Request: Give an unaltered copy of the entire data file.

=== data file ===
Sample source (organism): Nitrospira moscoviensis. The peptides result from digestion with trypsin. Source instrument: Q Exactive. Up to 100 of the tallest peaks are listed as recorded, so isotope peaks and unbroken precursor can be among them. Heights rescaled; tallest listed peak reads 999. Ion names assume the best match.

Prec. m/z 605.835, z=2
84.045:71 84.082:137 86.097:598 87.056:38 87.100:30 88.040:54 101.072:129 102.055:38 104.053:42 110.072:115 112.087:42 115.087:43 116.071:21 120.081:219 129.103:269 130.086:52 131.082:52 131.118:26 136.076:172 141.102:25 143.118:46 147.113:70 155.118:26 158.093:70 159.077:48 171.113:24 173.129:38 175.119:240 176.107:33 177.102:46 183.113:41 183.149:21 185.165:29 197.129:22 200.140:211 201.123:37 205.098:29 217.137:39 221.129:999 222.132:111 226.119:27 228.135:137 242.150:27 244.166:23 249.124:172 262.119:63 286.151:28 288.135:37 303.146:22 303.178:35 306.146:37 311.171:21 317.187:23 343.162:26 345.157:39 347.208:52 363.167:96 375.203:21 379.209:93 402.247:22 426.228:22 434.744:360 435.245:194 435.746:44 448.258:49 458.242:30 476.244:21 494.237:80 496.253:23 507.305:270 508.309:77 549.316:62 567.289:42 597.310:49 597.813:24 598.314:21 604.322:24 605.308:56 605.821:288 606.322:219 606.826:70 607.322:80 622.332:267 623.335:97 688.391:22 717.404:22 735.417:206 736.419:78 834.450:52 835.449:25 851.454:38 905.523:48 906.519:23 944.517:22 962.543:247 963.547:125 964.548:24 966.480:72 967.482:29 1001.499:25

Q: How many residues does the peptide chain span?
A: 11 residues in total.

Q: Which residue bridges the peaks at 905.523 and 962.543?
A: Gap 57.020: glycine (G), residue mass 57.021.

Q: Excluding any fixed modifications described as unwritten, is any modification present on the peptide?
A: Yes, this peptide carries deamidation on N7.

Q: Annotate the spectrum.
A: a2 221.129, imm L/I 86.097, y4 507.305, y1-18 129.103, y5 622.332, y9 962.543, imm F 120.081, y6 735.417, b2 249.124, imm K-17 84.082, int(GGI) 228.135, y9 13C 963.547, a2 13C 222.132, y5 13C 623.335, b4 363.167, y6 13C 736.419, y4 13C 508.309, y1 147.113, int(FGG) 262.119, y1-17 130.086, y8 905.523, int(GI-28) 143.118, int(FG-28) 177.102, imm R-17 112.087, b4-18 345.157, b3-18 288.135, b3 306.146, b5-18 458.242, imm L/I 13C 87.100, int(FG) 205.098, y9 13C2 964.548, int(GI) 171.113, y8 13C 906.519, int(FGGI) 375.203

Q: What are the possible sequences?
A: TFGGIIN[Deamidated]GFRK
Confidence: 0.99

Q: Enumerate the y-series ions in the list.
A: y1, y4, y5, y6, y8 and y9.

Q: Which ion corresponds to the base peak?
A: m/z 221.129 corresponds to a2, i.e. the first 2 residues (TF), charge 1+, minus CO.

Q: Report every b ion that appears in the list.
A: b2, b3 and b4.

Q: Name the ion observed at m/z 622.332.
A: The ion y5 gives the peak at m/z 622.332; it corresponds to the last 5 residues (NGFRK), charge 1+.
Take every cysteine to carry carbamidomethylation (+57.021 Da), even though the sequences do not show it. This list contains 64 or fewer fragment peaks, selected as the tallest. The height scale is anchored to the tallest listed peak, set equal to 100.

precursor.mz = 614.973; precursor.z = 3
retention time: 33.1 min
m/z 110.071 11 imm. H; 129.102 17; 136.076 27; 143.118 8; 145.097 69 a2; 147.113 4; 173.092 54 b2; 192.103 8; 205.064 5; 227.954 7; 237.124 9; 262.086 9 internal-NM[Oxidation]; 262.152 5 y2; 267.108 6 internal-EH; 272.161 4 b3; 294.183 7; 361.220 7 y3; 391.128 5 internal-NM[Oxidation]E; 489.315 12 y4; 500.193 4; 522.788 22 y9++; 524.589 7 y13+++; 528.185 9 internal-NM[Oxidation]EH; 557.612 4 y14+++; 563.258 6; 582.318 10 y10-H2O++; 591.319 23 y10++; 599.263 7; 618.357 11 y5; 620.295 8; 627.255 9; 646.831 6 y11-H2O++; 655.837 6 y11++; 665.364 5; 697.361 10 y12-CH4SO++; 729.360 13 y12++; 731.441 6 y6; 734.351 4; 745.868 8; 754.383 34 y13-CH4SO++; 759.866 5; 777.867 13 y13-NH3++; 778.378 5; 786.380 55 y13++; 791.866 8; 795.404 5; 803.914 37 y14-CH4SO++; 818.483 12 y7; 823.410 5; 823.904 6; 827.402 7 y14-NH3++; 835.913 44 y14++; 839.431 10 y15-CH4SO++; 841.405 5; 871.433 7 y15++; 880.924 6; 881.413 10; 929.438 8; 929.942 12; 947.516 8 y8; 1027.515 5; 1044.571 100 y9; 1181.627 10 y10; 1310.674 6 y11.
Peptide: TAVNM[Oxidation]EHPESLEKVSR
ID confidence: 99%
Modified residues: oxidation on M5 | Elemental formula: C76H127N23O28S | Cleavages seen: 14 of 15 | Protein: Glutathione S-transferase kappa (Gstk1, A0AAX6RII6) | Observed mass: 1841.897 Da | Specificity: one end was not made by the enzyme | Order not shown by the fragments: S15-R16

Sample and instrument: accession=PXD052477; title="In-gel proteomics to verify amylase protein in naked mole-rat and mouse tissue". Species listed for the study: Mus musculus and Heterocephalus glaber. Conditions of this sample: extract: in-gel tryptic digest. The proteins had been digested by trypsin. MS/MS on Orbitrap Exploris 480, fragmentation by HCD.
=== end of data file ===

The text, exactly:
Sample source (organism): Nitrospira moscoviensis. The peptides result from digestion with trypsin. Source instrument: Q Exactive. Up to 100 of the tallest peaks are listed as recorded, so isotope peaks and unbroken precursor can be among them. Heights rescaled; tallest listed peak reads 999. Ion names assume the best match.

Prec. m/z 605.835, z=2
84.045:71 84.082:137 86.097:598 87.056:38 87.100:30 88.040:54 101.072:129 102.055:38 104.053:42 110.072:115 112.087:42 115.087:43 116.071:21 120.081:219 129.103:269 130.086:52 131.082:52 131.118:26 136.076:172 141.102:25 143.118:46 147.113:70 155.118:26 158.093:70 159.077:48 171.113:24 173.129:38 175.119:240 176.107:33 177.102:46 183.113:41 183.149:21 185.165:29 197.129:22 200.140:211 201.123:37 205.098:29 217.137:39 221.129:999 222.132:111 226.119:27 228.135:137 242.150:27 244.166:23 249.124:172 262.119:63 286.151:28 288.135:37 303.146:22 303.178:35 306.146:37 311.171:21 317.187:23 343.162:26 345.157:39 347.208:52 363.167:96 375.203:21 379.209:93 402.247:22 426.228:22 434.744:360 435.245:194 435.746:44 448.258:49 458.242:30 476.244:21 494.237:80 496.253:23 507.305:270 508.309:77 549.316:62 567.289:42 597.310:49 597.813:24 598.314:21 604.322:24 605.308:56 605.821:288 606.322:219 606.826:70 607.322:80 622.332:267 623.335:97 688.391:22 717.404:22 735.417:206 736.419:78 834.450:52 835.449:25 851.454:38 905.523:48 906.519:23 944.517:22 962.543:247 963.547:125 964.548:24 966.480:72 967.482:29 1001.499:25

Q: How many residues does the peptide chain span?
A: 11 residues in total.

Q: Which residue bridges the peaks at 905.523 and 962.543?
A: Gap 57.020: glycine (G), residue mass 57.021.

Q: Excluding any fixed modifications described as unwritten, is any modification present on the peptide?
A: Yes, this peptide carries deamidation on N7.

Q: Annotate the spectrum.
A: a2 221.129, imm L/I 86.097, y4 507.305, y1-18 129.103, y5 622.332, y9 962.543, imm F 120.081, y6 735.417, b2 249.124, imm K-17 84.082, int(GGI) 228.135, y9 13C 963.547, a2 13C 222.132, y5 13C 623.335, b4 363.167, y6 13C 736.419, y4 13C 508.309, y1 147.113, int(FGG) 262.119, y1-17 130.086, y8 905.523, int(GI-28) 143.118, int(FG-28) 177.102, imm R-17 112.087, b4-18 345.157, b3-18 288.135, b3 306.146, b5-18 458.242, imm L/I 13C 87.100, int(FG) 205.098, y9 13C2 964.548, int(GI) 171.113, y8 13C 906.519, int(FGGI) 375.203

Q: What are the possible sequences?
A: TFGGIIN[Deamidated]GFRK
Confidence: 0.99

Q: Enumerate the y-series ions in the list.
A: y1, y4, y5, y6, y8 and y9.

Q: Which ion corresponds to the base peak?
A: m/z 221.129 corresponds to a2, i.e. the first 2 residues (TF), charge 1+, minus CO.

Q: Report every b ion that appears in the list.
A: b2, b3 and b4.

Q: Name the ion observed at m/z 622.332.
A: The ion y5 gives the peak at m/z 622.332; it corresponds to the last 5 residues (NGFRK), charge 1+.
Take every cysteine to carry carbamidomethylation (+57.021 Da), even though the sequences do not show it. This list contains 64 or fewer fragment peaks, selected as the tallest. The height scale is anchored to the tallest listed peak, set equal to 100.

precursor.mz = 614.973; precursor.z = 3
retention time: 33.1 min
m/z 110.071 11 imm. H; 129.102 17; 136.076 27; 143.118 8; 145.097 69 a2; 147.113 4; 173.092 54 b2; 192.103 8; 205.064 5; 227.954 7; 237.124 9; 262.086 9 internal-NM[Oxidation]; 262.152 5 y2; 267.108 6 internal-EH; 272.161 4 b3; 294.183 7; 361.220 7 y3; 391.128 5 internal-NM[Oxidation]E; 489.315 12 y4; 500.193 4; 522.788 22 y9++; 524.589 7 y13+++; 528.185 9 internal-NM[Oxidation]EH; 557.612 4 y14+++; 563.258 6; 582.318 10 y10-H2O++; 591.319 23 y10++; 599.263 7; 618.357 11 y5; 620.295 8; 627.255 9; 646.831 6 y11-H2O++; 655.837 6 y11++; 665.364 5; 697.361 10 y12-CH4SO++; 729.360 13 y12++; 731.441 6 y6; 734.351 4; 745.868 8; 754.383 34 y13-CH4SO++; 759.866 5; 777.867 13 y13-NH3++; 778.378 5; 786.380 55 y13++; 791.866 8; 795.404 5; 803.914 37 y14-CH4SO++; 818.483 12 y7; 823.410 5; 823.904 6; 827.402 7 y14-NH3++; 835.913 44 y14++; 839.431 10 y15-CH4SO++; 841.405 5; 871.433 7 y15++; 880.924 6; 881.413 10; 929.438 8; 929.942 12; 947.516 8 y8; 1027.515 5; 1044.571 100 y9; 1181.627 10 y10; 1310.674 6 y11.
Peptide: TAVNM[Oxidation]EHPESLEKVSR
ID confidence: 99%
Modified residues: oxidation on M5 | Elemental formula: C76H127N23O28S | Cleavages seen: 14 of 15 | Protein: Glutathione S-transferase kappa (Gstk1, A0AAX6RII6) | Observed mass: 1841.897 Da | Specificity: one end was not made by the enzyme | Order not shown by the fragments: S15-R16

Sample and instrument: accession=PXD052477; title="In-gel proteomics to verify amylase protein in naked mole-rat and mouse tissue". Species listed for the study: Mus musculus and Heterocephalus glaber. Conditions of this sample: extract: in-gel tryptic digest. The proteins had been digested by trypsin. MS/MS on Orbitrap Exploris 480, fragmentation by HCD.